View Article and Find Full Text PDF

Download full-text PDF

Source
http://dx.doi.org/10.1016/j.autrev.2015.07.003DOI Listing
November 2015

Epigenetic Aspects of Systemic Lupus Erythematosus.

Rheumatol Ther 2015 Jun 16;2(1):33-46. Epub 2015 Jun 16.

Department of Medicine I, Mainz University Medical Center, Langenbeckstrasse 1, 55131, Mainz, Germany.

Autoimmune diseases such as systemic lupus erythematosus (SLE), rheumatoid arthritis, multiple sclerosis, autoimmune hepatitis, and inflammatory bowel disease have complex pathogeneses and the courses of events leading to these diseases are not well understood. The immune surveillance is a delicate balance between self and foreign as well as between tolerance and immune response. Exposure to certain environmental factors may impair this equilibrium, leading to autoimmune diseases, cancer, and the so-called "lifestyle diseases" such as atherosclerosis, heart attack, stroke, and obesity, among others. These external stimuli may also alter the epigenetic status quo and may trigger autoimmune diseases such as SLE in genetically susceptible individuals. This review aims to highlight the role of epigenetic (dys-)regulation in the pathogenesis of SLE.
View Article and Find Full Text PDF

Download full-text PDF

Source
http://dx.doi.org/10.1007/s40744-015-0014-yDOI Listing
http://www.ncbi.nlm.nih.gov/pmc/articles/PMC4883254PMC
June 2015

Mast cell-derived mediators promote murine neutrophil effector functions.

Int Immunol 2013 Oct 1;25(10):553-61. Epub 2013 Jun 1.

Institute for Immunology, University Medical Center, Mainz, Germany.

Mast cells are able to trigger life-saving immune responses in murine models for acute inflammation. In such settings, several lines of evidence indicate that the rapid and protective recruitment of neutrophils initiated by the release of mast cell-derived pro-inflammatory mediators is a key element of innate immunity. Herein, we investigate the impact of mast cells on critical parameters of neutrophil effector function. In the presence of activated murine bone marrow-derived mast cells, neutrophils freshly isolated from bone marrow rapidly lose expression of CD62L and up-regulate CD11b, the latter being partly driven by mast cell-derived TNF and GM-CSF. Mast cells also strongly enhance neutrophil phagocytosis and generation of reactive oxygen species. All these phenomena partly depend on mast cell-derived TNF and to a greater extend on GM-CSF. Furthermore, spontaneous apoptosis of neutrophils is greatly diminished due to the ability of mast cells to deliver antiapoptotic GM-CSF. Finally, we show in a murine model for acute lung inflammation that neutrophil phagocytosis is impaired in mast cell-deficient Kit (W-sh) /Kit (W-sh) mice but can be restored upon mast cell engraftment. Thus, a previously underrated feature of mast cells is their ability to boost neutrophil effector functions in immune responses.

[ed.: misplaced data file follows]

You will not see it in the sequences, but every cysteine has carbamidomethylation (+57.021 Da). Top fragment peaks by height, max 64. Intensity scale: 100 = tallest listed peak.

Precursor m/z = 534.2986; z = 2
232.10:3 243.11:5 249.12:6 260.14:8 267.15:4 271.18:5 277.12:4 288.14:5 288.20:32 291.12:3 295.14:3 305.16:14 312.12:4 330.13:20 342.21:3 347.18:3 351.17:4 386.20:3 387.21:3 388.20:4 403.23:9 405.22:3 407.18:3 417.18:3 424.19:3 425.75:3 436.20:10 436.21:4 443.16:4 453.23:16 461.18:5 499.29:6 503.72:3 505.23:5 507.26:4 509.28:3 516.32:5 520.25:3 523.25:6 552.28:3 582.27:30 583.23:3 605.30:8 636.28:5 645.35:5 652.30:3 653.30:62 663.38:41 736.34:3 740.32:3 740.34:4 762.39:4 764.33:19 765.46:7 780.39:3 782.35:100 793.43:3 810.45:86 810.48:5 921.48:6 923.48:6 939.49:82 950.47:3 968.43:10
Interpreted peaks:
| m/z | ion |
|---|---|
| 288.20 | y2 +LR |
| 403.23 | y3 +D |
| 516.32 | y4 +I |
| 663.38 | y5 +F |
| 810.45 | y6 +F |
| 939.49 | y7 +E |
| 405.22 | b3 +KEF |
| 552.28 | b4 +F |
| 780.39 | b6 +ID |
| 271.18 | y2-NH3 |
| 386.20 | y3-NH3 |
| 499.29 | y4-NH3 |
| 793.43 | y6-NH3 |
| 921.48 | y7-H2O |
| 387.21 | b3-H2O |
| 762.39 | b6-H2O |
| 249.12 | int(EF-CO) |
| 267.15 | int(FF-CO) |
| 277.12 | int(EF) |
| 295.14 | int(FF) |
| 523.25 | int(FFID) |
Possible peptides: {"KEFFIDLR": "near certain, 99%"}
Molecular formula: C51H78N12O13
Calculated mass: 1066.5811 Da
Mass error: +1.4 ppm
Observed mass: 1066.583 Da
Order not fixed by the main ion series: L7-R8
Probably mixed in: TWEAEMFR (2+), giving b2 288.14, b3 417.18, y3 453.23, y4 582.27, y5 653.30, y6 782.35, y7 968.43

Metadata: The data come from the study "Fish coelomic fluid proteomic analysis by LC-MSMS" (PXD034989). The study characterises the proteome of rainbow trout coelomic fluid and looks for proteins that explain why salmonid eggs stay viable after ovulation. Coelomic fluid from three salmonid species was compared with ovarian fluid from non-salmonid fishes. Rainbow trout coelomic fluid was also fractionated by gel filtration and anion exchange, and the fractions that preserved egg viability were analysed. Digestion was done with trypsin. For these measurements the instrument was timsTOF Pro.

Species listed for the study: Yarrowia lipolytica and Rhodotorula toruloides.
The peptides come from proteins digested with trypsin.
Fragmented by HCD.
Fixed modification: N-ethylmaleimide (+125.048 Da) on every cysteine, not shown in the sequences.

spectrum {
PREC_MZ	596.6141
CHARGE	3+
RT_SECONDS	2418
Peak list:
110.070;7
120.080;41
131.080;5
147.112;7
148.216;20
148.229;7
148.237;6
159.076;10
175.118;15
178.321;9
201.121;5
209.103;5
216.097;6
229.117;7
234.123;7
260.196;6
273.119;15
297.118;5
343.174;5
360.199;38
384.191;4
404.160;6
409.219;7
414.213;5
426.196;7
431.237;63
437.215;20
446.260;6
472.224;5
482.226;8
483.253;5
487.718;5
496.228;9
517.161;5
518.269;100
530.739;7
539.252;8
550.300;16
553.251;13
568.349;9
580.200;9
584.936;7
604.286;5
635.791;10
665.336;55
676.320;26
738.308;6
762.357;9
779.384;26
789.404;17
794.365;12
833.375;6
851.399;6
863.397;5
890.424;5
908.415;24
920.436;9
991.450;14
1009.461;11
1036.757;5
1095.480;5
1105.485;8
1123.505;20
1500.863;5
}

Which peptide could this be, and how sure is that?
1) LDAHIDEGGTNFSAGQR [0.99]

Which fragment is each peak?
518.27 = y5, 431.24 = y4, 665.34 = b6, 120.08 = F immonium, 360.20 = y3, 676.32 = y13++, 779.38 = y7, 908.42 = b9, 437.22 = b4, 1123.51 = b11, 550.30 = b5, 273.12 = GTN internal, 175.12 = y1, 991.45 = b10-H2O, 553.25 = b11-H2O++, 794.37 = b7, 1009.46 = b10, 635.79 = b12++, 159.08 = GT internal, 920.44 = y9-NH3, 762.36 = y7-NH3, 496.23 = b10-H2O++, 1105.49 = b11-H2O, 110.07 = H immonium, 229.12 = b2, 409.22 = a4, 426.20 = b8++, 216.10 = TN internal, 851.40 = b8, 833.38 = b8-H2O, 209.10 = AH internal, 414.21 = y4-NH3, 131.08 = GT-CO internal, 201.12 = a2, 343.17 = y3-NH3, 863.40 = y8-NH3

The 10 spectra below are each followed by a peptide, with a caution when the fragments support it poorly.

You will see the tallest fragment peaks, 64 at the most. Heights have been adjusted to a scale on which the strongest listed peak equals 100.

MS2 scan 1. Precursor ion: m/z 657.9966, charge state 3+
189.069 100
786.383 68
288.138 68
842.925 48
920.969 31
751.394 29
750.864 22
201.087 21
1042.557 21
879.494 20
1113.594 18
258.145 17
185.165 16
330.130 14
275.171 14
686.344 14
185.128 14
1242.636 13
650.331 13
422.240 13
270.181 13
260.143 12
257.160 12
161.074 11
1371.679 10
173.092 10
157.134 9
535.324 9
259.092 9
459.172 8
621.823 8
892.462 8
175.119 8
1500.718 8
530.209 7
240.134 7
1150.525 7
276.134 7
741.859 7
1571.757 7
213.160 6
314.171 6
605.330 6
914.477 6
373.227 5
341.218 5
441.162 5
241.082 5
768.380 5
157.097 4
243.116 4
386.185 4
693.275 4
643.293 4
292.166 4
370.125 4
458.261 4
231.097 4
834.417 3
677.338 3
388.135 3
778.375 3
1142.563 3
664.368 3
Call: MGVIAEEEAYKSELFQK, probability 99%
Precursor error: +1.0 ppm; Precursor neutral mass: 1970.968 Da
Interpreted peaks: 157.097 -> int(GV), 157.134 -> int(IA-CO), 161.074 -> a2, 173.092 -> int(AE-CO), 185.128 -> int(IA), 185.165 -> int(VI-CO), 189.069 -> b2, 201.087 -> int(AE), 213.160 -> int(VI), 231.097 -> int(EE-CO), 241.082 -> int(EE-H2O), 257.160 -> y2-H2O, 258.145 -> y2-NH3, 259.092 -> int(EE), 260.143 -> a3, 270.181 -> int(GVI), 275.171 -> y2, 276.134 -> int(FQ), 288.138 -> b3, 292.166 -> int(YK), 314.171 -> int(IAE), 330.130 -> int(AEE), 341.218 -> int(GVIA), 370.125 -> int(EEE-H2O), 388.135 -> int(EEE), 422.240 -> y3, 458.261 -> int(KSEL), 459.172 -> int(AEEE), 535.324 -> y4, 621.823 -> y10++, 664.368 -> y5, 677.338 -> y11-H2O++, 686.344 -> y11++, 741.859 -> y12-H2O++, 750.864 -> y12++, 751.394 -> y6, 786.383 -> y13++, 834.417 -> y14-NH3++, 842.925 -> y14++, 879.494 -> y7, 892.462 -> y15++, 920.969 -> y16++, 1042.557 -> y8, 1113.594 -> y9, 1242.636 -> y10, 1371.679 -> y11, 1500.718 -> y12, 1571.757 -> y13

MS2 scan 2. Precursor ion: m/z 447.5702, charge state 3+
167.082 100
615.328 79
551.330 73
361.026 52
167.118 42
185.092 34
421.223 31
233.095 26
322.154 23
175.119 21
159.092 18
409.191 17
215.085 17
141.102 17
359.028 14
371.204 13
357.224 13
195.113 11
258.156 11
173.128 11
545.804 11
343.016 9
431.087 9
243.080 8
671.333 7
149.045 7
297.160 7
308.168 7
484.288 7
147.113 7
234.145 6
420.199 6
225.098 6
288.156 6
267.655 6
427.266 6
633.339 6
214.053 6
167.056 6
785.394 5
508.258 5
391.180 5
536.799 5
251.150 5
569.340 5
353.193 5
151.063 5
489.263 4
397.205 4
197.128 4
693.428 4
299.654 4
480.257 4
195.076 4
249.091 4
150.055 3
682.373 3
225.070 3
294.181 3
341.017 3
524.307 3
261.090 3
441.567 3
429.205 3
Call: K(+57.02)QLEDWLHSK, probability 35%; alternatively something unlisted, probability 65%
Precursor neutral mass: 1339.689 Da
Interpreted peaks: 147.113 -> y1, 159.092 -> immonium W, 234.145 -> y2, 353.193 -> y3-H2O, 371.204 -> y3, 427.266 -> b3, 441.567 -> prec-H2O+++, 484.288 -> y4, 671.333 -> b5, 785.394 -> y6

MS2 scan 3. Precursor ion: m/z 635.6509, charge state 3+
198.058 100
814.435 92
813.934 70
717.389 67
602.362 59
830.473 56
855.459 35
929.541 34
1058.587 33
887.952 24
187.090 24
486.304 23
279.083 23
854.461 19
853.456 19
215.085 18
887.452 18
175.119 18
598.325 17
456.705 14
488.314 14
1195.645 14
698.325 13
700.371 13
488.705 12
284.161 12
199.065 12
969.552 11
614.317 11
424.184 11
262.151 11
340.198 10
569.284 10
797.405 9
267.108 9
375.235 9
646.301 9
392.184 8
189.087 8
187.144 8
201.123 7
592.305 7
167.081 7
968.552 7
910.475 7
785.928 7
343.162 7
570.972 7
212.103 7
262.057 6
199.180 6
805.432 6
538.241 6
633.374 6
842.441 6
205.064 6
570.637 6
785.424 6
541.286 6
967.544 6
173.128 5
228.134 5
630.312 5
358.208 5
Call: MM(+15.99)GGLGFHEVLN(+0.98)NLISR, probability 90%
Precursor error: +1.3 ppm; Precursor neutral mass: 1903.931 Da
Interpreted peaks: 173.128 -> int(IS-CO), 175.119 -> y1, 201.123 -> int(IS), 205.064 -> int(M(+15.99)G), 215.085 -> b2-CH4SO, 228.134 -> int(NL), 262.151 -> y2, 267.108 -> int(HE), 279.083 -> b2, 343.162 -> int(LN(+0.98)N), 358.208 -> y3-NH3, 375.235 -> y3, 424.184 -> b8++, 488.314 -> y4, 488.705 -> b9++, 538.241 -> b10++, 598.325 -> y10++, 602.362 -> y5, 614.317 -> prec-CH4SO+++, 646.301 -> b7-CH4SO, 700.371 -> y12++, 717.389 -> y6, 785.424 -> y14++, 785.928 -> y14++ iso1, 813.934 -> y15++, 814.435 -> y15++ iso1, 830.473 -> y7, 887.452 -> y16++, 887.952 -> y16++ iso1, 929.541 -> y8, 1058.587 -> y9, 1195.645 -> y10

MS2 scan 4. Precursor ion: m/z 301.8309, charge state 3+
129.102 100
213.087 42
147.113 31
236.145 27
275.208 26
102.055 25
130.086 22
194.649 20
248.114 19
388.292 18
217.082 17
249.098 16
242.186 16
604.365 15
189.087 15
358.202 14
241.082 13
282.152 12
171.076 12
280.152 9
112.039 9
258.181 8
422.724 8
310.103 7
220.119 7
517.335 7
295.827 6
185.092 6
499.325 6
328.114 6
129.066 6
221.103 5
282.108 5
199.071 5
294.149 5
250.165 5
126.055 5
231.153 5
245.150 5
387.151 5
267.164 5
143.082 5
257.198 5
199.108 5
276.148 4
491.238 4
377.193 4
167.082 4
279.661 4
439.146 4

View Article and Find Full Text PDF

Download full-text PDF

Source
http://dx.doi.org/10.1093/intimm/dxt019DOI Listing
October 2013

Mast cell-deficient Kit(W-sh) "Sash" mutant mice display aberrant myelopoiesis leading to the accumulation of splenocytes that act as myeloid-derived suppressor cells.

J Immunol 2013 Jun 1;190(11):5534-44. Epub 2013 May 1.

Institute for Immunology, University Medical Center of the Johannes Gutenberg University, 55131 Mainz, Germany.

Mast cell-deficient Kit(W-sh) "sash" mice are widely used to investigate mast cell functions. However, mutations of c-Kit also affect additional cells of hematopoietic and nonimmune origin. In this study, we demonstrate that Kit(W-sh) causes aberrant extramedullary myelopoiesis characterized by the expansion of immature lineage-negative cells, common myeloid progenitors, and granulocyte/macrophage progenitors in the spleen. A consistent feature shared by these cell types is the reduced expression of c-Kit. Populations expressing intermediate and high levels of Ly6G, a component of the myeloid differentiation Ag Gr-1, are also highly expanded in the spleen of sash mice. These cells are able to suppress T cell responses in vitro and phenotypically and functionally resemble myeloid-derived suppressor cells (MDSC). MDSC typically accumulate in tumor-bearing hosts and are able to dampen immune responses. Consequently, transfer of MDSC from naive sash mice into line 1 alveolar cell carcinoma tumor-bearing wild-type littermates leads to enhanced tumor progression. However, although it can also be observed in sash mice, accelerated growth of transplanted line 1 alveolar cell carcinoma tumors is a mast cell-independent phenomenon. Thus, the Kit(W-sh) mutation broadly affects key steps in myelopoiesis that may have an impact on mast cell research.